Was IE9 worth the wait?
I can understand the pragmatism of this decision, but it still grates. We need to move over to 64-bit across the board, and we’ll only have a strong 64-bit experience if people push the platform hard in a fully 64-bit way.
I accept that there are few web pages that require 2GB of RAM, but if the reality is that 64-bit IE9 is to be left as the runt of the litter, then Microsoft shouldn’t install it by default.
Make it an optional download or installer, and make it clear that it isn’t as good/fast/optimised/tested as the 32-bit version. Call it a developer 64-bit pre-release version of IE9 or whatever, but sticking it on every 64-bit machine and then hiding it away just irritates me enormously.
I’d quite like IE9 to offer the InPrivate browsing facility as a default option.
With InPrivate you can set the browser so that it records nothing about your browsing session: no history, no cache of files, no record of clicks, no cookies and so forth. You can’t make this the default mode (at least, not from the browser UI), which is rather disappointing.
Using InPrivate browsing mode as the default would automatically ensure that this doesn’t happen, but Microsoft won’t allow it.
That takes me onto the subject of Tracking Protection Lists (TPLs), a new technology in IE9 that allows you to control the way that third-party websites track what you’re doing.
If you go to Contoso.com and look at some items, it might be that advertising.com links are embedded within the Contoso.com website, and advertising.com stores cookies on your machine logging what you were browsing.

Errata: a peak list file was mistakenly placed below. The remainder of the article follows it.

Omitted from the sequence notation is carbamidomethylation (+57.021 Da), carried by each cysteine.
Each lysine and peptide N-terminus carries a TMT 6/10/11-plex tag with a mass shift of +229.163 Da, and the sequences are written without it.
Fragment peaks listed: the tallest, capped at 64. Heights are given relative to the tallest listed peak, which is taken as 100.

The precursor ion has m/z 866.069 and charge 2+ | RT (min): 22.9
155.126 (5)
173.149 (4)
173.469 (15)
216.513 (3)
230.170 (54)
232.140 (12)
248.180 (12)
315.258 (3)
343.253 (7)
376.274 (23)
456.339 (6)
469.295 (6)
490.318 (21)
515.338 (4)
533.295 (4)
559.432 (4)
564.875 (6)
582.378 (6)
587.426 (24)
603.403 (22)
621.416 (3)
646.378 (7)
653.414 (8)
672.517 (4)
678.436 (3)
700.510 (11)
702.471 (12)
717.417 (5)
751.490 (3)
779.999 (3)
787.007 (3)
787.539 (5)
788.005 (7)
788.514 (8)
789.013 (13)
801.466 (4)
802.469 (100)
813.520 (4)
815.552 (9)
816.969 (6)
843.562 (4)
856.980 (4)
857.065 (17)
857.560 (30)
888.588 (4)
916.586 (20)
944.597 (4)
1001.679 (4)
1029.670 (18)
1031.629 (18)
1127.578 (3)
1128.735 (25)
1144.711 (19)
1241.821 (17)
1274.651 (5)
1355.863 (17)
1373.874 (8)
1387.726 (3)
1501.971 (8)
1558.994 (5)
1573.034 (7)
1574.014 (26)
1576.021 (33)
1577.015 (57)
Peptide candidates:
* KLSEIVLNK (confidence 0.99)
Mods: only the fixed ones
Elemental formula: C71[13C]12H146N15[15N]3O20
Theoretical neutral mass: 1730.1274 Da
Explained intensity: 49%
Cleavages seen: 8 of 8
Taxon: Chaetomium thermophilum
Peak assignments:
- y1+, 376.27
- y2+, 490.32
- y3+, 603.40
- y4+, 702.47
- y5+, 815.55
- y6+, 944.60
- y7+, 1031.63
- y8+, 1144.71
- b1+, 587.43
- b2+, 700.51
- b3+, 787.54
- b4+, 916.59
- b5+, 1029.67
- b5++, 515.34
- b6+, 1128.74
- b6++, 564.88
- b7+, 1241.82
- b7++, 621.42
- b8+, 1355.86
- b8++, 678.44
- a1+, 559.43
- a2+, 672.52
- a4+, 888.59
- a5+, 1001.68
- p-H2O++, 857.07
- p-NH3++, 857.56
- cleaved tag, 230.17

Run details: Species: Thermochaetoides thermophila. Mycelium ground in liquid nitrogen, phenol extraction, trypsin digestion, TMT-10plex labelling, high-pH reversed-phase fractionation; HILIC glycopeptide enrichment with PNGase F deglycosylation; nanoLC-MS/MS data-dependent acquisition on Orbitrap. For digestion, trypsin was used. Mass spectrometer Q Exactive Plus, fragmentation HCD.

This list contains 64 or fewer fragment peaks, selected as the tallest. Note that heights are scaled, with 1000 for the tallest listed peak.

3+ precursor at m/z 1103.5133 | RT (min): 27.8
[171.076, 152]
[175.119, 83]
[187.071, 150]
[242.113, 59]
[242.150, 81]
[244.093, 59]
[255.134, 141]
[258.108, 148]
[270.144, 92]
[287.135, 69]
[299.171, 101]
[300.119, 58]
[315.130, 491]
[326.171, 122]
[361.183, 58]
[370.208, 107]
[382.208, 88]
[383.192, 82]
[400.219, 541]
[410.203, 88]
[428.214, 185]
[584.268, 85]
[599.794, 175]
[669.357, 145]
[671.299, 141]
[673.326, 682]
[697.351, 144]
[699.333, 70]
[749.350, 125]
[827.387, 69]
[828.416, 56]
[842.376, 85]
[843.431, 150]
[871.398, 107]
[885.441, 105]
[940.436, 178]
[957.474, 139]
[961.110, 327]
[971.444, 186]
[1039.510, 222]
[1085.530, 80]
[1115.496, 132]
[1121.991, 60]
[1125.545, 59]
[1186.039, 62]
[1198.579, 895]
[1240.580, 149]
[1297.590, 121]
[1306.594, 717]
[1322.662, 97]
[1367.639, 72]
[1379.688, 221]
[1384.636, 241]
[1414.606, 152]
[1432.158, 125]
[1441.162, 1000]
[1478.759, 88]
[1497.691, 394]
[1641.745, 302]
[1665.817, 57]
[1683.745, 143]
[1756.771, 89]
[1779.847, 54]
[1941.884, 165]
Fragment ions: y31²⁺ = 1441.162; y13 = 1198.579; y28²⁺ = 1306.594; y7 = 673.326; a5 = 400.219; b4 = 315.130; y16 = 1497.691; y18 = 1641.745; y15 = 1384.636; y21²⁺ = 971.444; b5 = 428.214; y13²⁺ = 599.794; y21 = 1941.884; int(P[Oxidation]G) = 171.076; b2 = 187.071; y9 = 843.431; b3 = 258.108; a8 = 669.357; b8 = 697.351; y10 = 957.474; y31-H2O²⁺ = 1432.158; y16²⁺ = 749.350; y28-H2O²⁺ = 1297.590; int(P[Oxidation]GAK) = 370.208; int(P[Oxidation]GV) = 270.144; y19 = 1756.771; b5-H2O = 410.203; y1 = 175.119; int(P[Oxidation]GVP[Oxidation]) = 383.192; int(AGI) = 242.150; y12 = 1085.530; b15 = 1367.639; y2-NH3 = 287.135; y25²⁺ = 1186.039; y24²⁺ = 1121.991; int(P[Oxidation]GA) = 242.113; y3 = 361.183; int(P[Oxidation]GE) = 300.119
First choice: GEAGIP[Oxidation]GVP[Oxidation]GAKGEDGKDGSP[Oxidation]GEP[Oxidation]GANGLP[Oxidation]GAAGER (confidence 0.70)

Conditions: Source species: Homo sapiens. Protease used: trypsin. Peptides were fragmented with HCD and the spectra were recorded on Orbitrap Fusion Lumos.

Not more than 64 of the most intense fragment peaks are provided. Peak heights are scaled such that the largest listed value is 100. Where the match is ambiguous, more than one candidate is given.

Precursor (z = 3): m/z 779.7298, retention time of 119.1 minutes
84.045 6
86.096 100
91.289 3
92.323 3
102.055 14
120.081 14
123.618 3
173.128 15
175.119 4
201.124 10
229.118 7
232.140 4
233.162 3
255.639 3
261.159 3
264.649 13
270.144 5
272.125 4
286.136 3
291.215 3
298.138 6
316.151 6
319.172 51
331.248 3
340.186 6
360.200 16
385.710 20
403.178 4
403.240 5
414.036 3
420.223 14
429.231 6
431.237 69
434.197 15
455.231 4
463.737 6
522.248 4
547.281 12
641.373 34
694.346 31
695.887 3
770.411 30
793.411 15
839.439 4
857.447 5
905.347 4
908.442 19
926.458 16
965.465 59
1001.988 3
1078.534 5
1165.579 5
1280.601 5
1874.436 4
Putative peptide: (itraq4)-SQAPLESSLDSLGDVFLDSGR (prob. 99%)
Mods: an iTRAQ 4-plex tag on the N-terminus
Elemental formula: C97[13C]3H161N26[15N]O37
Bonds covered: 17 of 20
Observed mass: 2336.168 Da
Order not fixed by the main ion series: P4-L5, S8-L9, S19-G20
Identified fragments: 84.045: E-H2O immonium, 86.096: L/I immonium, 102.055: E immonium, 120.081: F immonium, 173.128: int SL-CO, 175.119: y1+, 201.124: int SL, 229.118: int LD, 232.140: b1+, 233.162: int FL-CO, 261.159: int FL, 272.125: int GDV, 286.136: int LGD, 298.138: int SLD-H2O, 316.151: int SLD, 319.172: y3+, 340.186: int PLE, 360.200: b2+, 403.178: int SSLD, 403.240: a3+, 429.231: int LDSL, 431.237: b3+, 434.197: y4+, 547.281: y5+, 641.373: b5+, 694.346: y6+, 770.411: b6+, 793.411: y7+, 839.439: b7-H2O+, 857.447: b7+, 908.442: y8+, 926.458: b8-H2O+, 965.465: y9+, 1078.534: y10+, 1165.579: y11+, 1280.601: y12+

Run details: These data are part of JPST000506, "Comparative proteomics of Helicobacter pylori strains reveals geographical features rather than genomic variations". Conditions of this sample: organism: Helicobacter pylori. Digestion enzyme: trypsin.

If all this sounds like a desperate attempt to justify a borderline-immoral business model, then you could possibly be right
Now move over to happyclappy.com, which is an entirely different site, but also uses advertising.com advert management – those advertising.com links from happyclappy.com can see what you’ve been looking at while on other sites that use its engine, and so can present you with targeted suggestions and adverts.
Naturally, the advertising industry thinks this is a really cool, whizzo feature that’s a benefit to all of us (but especially the advertising industry, because a targeted advert can attract a higher click-through price than an anonymous item).
Advertising people really want this sort of behavioural analysis to work in their favour, and naturally claim that it’s for our good too, because we’ll no longer be bothered by pesky adverts that aren’t relevant to our areas of interest. What’s more, we won’t see the same advert several times over, because they “know” what we’ve seen already.
If all this sounds like a desperate attempt to justify a borderline-immoral business model, then you could possibly be right. The problem here is that no user has been asked whether they want to sign up for this sort of tracking – it just happens whether you want it or not – hence the big interest in expelling these cookies and wresting back control from the advertising industry.
TPLs are a way of doing just that, so at first glance they’re clearly a good thing, but dear reader you’d be quite correct if you guessed that there’s a big “however” lurking around the corner.
Within the TPL is an instruction that says where the TPL came from and how long it’s valid for, and when this times out, IE9 automatically goes and retrieves an updated copy.
Now, on to the body of the TPL. You might expect that a TPL is basically an exclusion list of third-party domain names that should be blocked whenever you visit a primary site.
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